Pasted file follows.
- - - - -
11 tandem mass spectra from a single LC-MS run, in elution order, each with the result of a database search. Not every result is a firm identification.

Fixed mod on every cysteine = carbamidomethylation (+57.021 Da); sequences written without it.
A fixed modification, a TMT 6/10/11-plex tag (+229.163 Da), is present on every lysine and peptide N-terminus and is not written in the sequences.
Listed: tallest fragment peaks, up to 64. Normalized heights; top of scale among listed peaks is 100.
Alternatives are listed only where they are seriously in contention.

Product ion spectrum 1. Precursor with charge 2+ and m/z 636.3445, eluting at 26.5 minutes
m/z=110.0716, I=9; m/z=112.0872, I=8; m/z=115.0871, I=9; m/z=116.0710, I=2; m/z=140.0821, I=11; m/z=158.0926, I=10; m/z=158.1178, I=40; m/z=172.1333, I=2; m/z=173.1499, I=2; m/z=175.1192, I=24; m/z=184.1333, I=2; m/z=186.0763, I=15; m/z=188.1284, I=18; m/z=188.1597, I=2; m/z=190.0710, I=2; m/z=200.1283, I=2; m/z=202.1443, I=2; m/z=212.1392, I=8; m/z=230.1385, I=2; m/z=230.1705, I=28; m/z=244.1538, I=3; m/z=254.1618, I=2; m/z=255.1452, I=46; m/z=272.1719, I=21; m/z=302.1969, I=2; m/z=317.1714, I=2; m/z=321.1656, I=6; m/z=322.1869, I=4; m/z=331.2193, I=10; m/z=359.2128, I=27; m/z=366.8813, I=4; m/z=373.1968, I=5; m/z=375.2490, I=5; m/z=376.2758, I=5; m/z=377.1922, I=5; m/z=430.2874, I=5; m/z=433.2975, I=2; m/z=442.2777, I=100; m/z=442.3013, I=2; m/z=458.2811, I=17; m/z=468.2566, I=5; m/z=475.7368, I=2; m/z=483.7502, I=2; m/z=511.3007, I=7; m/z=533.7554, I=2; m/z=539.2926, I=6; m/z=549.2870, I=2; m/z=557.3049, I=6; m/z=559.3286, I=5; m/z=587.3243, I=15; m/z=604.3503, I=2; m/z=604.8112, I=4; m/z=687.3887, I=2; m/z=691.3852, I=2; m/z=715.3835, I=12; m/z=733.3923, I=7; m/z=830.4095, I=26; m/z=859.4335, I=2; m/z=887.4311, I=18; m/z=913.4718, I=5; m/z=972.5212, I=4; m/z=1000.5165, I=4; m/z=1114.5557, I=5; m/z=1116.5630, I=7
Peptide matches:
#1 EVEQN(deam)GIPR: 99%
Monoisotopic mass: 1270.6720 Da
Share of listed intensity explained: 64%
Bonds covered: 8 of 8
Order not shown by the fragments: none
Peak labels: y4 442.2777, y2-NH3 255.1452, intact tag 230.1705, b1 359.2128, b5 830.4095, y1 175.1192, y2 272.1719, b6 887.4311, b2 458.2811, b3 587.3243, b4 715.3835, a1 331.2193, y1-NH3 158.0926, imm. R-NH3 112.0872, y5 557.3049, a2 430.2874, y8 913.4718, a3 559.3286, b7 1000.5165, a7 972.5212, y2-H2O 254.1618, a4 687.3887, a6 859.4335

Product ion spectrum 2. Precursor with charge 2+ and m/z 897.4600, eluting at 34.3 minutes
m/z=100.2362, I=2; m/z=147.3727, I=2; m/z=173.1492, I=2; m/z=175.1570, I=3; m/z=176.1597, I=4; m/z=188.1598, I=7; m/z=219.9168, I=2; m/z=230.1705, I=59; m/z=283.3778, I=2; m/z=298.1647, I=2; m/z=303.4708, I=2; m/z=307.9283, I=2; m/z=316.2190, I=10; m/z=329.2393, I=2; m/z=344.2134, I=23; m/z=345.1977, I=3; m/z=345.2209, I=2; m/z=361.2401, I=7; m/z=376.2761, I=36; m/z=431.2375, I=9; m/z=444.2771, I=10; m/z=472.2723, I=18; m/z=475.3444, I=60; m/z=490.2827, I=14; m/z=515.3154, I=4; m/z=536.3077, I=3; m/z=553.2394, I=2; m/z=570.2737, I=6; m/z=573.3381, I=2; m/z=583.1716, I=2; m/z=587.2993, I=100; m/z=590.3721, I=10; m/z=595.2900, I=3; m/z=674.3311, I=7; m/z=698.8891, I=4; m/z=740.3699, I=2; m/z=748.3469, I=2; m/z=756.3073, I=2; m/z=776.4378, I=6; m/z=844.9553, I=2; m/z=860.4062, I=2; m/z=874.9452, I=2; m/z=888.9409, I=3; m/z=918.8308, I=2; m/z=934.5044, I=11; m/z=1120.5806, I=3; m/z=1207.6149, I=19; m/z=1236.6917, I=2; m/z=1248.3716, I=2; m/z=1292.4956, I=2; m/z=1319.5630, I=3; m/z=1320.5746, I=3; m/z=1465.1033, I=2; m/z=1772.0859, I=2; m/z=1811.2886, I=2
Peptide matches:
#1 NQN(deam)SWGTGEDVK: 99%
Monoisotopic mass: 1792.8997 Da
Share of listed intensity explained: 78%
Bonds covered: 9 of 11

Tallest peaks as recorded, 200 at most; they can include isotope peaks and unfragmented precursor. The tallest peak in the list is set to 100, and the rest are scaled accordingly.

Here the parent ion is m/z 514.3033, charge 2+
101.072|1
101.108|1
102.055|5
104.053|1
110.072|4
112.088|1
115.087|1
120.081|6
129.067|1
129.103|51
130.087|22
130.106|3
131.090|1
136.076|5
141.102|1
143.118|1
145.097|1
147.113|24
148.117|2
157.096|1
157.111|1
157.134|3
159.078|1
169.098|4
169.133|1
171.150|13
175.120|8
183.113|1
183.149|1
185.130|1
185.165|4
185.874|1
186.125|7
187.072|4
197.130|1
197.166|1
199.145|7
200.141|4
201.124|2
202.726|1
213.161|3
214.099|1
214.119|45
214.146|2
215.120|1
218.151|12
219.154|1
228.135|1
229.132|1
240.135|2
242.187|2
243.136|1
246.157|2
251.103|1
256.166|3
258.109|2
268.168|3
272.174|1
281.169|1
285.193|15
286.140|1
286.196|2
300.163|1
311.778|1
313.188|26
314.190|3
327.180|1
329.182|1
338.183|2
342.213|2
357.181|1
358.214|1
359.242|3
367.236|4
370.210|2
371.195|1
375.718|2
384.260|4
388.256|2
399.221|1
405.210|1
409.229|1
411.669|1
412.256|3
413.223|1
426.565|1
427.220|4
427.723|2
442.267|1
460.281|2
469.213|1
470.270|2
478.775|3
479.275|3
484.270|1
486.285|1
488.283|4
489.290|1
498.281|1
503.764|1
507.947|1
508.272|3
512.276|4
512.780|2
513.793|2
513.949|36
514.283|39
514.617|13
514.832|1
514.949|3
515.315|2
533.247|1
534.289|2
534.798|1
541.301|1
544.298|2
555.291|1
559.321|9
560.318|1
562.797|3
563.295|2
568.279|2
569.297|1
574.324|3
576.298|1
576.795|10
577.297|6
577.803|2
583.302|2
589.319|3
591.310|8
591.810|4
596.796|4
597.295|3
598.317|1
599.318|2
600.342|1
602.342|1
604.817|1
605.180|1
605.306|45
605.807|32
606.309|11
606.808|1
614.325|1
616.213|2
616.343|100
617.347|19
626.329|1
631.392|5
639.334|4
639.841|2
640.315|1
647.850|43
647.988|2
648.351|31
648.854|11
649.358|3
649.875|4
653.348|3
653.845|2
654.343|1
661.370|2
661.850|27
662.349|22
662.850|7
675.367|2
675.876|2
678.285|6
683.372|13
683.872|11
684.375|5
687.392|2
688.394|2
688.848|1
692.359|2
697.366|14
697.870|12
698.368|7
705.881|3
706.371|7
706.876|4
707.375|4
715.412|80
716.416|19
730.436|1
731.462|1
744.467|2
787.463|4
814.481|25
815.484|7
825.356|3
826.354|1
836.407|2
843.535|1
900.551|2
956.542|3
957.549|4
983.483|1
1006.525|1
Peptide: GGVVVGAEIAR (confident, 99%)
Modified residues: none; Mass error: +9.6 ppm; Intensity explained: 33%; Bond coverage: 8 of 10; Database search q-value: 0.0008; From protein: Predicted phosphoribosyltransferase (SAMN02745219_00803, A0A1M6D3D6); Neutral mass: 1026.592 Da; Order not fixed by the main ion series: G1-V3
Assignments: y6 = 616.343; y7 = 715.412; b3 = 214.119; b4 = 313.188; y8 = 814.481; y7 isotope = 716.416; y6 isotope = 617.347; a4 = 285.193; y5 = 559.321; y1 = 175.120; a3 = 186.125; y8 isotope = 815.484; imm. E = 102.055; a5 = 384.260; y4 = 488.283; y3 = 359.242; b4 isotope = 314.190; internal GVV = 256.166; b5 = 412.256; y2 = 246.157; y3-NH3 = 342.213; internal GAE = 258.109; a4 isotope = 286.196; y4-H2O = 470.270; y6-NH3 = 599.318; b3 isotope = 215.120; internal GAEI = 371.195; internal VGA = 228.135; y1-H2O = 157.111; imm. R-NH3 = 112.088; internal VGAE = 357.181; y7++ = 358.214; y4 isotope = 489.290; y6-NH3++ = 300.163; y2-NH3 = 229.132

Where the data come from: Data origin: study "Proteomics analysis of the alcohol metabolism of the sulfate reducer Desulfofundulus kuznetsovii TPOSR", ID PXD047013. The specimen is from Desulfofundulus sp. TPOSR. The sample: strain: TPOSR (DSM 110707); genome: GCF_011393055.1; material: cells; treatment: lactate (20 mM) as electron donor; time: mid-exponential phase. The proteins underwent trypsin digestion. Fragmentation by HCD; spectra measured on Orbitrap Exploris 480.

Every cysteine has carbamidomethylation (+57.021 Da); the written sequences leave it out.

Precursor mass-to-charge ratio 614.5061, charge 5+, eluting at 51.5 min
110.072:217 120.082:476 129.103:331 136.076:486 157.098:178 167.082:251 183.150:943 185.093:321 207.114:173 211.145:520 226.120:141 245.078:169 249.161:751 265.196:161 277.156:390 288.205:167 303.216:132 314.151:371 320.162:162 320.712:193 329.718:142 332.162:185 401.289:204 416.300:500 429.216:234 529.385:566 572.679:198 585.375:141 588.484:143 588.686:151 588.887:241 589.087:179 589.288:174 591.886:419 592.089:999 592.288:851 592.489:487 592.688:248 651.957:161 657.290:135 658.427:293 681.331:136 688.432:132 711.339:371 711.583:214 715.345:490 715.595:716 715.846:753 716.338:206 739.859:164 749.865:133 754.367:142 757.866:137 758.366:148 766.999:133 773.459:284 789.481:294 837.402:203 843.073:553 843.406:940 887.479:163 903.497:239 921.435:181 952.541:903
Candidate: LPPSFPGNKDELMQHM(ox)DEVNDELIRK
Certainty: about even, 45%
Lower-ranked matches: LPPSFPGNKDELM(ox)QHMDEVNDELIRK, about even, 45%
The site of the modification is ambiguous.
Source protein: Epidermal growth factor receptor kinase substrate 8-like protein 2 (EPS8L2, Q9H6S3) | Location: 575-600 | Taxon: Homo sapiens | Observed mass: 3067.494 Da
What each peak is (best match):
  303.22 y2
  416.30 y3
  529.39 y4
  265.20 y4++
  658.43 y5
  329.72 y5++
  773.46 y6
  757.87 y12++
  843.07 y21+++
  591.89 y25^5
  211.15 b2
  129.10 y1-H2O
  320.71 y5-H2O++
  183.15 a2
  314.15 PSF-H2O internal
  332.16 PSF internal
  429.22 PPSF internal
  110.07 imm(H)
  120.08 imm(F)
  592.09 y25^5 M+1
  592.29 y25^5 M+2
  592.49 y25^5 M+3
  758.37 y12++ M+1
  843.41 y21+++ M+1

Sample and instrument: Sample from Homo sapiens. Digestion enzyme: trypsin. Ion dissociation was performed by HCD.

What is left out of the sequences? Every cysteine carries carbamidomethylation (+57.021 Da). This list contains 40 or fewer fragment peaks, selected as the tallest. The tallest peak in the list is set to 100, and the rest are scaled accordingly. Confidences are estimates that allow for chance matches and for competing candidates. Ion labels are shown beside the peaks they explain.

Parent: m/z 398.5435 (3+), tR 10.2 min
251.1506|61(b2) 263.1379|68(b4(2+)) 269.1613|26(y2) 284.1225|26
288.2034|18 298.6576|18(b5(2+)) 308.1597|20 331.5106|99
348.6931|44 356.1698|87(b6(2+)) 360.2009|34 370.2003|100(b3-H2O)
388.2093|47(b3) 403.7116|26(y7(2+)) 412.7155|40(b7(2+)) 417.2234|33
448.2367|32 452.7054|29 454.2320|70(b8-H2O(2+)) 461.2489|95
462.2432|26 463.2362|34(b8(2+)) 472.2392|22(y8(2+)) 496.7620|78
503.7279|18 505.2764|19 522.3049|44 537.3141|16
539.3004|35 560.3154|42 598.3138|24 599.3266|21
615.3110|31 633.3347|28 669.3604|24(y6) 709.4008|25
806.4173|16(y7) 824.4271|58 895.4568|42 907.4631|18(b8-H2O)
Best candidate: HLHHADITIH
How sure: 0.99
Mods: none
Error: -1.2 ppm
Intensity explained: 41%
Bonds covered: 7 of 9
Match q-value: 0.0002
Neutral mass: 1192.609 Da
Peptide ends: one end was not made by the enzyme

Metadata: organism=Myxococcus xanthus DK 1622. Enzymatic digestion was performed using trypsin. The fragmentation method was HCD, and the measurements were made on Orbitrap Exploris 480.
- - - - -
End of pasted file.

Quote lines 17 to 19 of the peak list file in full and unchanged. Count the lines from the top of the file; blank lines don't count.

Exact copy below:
Peptide matches:
#1 NQN(deam)SWGTGEDVK: 99%
Monoisotopic mass: 1792.8997 Da